VoiceFilter: Targeted Voice Separation by Speaker-Conditioned Spectrogram Masking

Paper: arXiv

Authors: Quan Wang *, Hannah Muckenhirn *, Kevin Wilson, Prashant Sridhar, Zelin Wu, John Hershey, Rif A. Saurous, Ron J. Weiss, Ye Jia, Ignacio Lopez Moreno. (*: Equal contribution.)

Abstract: In this paper, we present a novel system that separates the voice of a target speaker from multi-speaker signals, by making use of a reference signal from the target speaker. We achieve this by training two separate neural networks: (1) A speaker recognition network that produces speaker-discriminative embeddings; (2) A spectrogram masking network that takes both noisy spectrogram and speaker embedding as input, and produces a mask. Our system significantly reduces the speech recognition WER on multi-speaker signals, with minimal WER degradation on single-speaker signals.

System architecture:

Lectures:



Video demos:



Random audio samples from LibriSpeech testing set

VoiceFilter model: CNN + bi-LSTM + fully connected

Apply VoiceFilter on noisy audio (2 speakers)

Meaning of the columns in the table below:

  1. The noisy audio input to the VoiceFilter. It's generated by summing the clean audio with an interference audio from another speaker.
  2. The output from the VoiceFilter.
  3. The reference audio from which we extract the d-vector. The d-vector is another input to the VoiceFilter. This audio comes from the same speaker as the clean audio.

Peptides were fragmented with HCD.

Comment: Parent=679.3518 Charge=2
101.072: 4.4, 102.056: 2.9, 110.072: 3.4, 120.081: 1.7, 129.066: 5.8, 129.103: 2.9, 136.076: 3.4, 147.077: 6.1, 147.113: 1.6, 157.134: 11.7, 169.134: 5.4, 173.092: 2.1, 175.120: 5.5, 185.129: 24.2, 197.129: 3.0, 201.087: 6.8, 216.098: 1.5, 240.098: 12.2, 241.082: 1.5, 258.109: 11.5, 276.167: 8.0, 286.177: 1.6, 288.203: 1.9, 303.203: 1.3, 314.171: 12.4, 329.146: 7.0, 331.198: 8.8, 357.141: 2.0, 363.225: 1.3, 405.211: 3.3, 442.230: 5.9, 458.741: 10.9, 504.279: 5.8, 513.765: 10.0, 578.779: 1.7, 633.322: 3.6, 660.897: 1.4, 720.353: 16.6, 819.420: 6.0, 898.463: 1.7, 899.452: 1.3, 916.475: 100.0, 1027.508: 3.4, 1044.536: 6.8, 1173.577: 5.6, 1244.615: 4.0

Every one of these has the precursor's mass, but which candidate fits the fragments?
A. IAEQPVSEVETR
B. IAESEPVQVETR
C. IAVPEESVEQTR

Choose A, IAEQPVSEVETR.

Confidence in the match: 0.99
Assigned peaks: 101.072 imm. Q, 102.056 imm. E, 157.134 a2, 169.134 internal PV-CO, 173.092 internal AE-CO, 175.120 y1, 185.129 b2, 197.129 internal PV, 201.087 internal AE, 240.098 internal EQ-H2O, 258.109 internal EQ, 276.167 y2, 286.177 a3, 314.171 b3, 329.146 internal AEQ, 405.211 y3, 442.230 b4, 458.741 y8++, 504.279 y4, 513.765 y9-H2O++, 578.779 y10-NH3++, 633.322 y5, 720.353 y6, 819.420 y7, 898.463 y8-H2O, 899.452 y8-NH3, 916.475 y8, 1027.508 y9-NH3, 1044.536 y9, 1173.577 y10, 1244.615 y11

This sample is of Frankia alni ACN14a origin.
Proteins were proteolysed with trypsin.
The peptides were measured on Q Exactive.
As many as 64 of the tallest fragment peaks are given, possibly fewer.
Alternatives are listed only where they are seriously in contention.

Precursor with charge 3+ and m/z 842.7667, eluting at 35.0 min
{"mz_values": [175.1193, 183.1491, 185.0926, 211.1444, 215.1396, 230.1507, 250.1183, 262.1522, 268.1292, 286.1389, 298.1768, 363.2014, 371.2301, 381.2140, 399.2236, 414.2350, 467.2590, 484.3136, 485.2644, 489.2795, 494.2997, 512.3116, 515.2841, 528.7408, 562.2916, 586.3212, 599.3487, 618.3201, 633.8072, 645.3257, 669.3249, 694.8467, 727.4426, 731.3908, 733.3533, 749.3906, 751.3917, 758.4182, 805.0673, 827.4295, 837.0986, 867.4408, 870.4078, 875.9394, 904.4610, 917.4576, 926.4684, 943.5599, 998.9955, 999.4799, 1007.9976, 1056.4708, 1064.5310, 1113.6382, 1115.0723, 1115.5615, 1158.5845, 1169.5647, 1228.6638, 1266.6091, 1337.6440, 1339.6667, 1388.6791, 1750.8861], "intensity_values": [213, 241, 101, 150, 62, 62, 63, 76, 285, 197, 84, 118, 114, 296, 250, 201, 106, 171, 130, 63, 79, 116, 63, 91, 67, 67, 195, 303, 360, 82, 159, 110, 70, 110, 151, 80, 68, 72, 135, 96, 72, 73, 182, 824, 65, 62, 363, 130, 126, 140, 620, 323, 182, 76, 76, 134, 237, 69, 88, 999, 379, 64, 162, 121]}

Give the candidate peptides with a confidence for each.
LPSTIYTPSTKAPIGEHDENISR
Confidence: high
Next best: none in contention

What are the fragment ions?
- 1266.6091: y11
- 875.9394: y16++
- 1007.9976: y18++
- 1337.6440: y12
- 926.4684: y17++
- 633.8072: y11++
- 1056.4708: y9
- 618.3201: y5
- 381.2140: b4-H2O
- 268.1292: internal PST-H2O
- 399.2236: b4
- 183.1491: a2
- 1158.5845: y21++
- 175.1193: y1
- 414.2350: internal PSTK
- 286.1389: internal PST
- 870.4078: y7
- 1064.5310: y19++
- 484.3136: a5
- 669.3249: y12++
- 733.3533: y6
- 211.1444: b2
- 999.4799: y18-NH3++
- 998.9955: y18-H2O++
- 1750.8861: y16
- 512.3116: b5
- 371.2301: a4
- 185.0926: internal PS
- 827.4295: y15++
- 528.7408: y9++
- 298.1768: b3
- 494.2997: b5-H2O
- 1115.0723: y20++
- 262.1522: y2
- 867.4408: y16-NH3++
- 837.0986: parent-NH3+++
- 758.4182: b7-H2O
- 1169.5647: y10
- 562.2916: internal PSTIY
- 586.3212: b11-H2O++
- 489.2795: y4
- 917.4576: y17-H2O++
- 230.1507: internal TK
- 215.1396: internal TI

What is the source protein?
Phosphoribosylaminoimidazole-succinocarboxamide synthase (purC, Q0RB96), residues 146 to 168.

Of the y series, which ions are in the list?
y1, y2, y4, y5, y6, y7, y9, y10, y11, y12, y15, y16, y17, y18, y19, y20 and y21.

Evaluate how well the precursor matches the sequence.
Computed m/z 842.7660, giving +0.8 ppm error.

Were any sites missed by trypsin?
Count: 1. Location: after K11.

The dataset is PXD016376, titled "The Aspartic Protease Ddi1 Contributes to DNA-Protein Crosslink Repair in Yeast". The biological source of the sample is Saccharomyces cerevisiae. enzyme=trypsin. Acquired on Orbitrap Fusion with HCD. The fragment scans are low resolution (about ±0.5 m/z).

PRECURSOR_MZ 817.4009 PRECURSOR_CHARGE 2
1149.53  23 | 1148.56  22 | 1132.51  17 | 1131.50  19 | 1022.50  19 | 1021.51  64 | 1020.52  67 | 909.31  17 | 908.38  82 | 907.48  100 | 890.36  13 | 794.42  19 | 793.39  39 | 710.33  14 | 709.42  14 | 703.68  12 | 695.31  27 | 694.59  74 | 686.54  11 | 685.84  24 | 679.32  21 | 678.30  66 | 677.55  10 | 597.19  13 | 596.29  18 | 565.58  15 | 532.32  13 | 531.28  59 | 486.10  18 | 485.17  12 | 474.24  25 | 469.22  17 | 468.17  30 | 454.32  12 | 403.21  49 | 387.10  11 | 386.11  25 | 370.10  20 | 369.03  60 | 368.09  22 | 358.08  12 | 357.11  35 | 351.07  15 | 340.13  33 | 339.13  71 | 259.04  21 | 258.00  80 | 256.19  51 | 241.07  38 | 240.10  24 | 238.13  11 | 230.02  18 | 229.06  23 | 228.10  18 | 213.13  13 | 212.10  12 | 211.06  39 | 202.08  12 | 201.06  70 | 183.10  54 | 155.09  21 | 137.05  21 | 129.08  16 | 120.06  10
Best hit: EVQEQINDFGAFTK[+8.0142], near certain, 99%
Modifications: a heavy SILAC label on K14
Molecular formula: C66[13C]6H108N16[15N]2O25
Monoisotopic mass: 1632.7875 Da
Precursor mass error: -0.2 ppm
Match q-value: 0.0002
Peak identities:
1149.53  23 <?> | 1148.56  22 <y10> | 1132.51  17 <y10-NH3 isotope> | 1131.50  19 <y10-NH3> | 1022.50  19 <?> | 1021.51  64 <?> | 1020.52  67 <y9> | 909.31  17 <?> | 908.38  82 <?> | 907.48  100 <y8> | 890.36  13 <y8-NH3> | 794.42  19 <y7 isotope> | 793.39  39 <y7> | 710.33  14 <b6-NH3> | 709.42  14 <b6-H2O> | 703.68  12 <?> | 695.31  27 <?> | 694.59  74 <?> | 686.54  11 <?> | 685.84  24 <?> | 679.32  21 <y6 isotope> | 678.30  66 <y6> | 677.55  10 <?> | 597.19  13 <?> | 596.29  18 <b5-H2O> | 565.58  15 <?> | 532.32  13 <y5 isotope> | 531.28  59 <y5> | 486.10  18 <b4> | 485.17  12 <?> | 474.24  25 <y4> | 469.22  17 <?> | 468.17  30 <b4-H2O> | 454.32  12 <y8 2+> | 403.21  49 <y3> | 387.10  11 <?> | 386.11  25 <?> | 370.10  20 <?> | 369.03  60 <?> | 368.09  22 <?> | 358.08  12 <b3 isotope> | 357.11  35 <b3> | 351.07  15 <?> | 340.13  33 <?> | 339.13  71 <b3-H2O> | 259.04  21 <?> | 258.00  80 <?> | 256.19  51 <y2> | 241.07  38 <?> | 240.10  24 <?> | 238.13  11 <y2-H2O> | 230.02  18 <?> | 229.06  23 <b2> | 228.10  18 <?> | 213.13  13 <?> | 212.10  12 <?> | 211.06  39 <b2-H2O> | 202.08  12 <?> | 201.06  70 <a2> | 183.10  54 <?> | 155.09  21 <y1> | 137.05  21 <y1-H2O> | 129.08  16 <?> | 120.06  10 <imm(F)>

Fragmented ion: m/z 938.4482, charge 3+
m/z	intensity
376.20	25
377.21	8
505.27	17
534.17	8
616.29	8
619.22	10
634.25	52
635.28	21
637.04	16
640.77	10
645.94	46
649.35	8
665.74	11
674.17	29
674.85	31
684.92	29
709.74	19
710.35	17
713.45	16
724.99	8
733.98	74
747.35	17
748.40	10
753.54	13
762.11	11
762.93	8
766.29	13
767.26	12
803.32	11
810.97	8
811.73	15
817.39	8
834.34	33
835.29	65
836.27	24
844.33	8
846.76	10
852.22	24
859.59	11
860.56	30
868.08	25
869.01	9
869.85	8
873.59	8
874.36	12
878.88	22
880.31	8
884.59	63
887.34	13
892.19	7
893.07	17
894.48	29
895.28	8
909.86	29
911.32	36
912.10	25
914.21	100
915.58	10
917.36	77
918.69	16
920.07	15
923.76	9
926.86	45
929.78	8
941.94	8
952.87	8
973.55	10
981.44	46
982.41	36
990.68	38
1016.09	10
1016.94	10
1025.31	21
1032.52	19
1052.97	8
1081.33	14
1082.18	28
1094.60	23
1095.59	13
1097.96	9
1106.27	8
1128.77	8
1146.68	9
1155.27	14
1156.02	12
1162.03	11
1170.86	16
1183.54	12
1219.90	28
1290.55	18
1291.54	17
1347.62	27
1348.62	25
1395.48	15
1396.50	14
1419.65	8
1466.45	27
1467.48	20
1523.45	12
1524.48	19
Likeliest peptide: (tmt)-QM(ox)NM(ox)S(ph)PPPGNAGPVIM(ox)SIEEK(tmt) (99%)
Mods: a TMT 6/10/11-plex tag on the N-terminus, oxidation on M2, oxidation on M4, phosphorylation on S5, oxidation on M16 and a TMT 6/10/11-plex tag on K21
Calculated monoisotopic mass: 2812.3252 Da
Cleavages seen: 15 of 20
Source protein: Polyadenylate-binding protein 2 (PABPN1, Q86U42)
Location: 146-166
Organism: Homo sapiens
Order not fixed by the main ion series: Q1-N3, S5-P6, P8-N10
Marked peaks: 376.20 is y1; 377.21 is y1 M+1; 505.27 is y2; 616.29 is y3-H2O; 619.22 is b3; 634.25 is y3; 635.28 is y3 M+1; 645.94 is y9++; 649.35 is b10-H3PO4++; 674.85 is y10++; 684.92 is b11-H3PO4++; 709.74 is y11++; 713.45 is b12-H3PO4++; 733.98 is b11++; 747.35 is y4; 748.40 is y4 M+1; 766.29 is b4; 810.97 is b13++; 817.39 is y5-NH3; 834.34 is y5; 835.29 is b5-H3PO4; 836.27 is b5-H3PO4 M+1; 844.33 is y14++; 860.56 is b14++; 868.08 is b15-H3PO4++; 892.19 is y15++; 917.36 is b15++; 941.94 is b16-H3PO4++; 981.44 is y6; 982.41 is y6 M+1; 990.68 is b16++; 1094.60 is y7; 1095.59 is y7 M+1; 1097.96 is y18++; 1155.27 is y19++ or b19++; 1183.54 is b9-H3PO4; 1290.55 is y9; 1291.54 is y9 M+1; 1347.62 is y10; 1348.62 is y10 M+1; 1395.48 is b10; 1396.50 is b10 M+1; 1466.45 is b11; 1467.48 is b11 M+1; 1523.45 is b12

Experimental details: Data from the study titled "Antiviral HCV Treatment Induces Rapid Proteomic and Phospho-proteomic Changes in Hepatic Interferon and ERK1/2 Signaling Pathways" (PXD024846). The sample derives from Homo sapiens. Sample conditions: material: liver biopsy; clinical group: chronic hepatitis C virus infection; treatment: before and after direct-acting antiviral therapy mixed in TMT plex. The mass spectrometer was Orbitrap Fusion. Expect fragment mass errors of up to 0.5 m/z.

4. The clean audio, which is the ground truth.

Noisy audio input Enhanced audio output Reference audio for d-vector Clean audio (ground truth)

Apply VoiceFilter on clean audio (single speaker)

Meaning of the columns in the table below:

  1. The clean audio, which we feed as the input to the VoiceFilter.
  2. The output from the VoiceFilter.
  3. The reference audio from which we extract the d-vector. The d-vector is another input to the VoiceFilter. This audio comes from the same speaker as the clean audio.

Clean audio input Enhanced audio output Reference audio for d-vector

FAQ

Can you share your code?

Unfortunately, the original VoiceFilter system heavily depends on Google's internal infrastructure and data, thus cannot be open sourced.

However, thanks for the efforts by Seungwon Park, a third-party unofficial implementation using PyTorch is available on GitHub:

https://github.com/mindslab-ai/voicefilter

In Table 4 of your paper, why SDR of "No VoiceFilter" is so high? Does it mean your problem is very easy?

No. The high SDR is because of the way we prepare our training data - we trim the noisy audio to be the same length as the clean audio for training.

For example, if the clean audio is 5 seconds, the interference audio is 1 second, then the resulting noisy audio will consist of 1 second of really noisy audio, and 4 seconds of actually clean audio. Thus a big part of our "noisy" audios are actually clean, and when we compute the SDR statistically, we get very large numbers (especially the mean).

However, since we use the same volume for clean and interference audios, if we only look at the really noisy parts of the noisy audio, the theoretically SDR should be 0.

So the conclusion: We are NOT solving a problem which is easier than others.

Dataset information

For training and evaluating our VoiceFilter models, we had been using the VCTK and LibriSpeech datasets.

Here we provide the division of training-vs-testing as CSV files. Each line of the CSV files is a tuple of three utterance IDs:

(clean utterance, utterance for computing d-vector, interference utterance)

  • VCTK training and testing
  • LibriSpeech training and testing
  • Media coverage

  • VentureBeat
  • Tproger
  • 机器之心
  • 新智元
  • Medium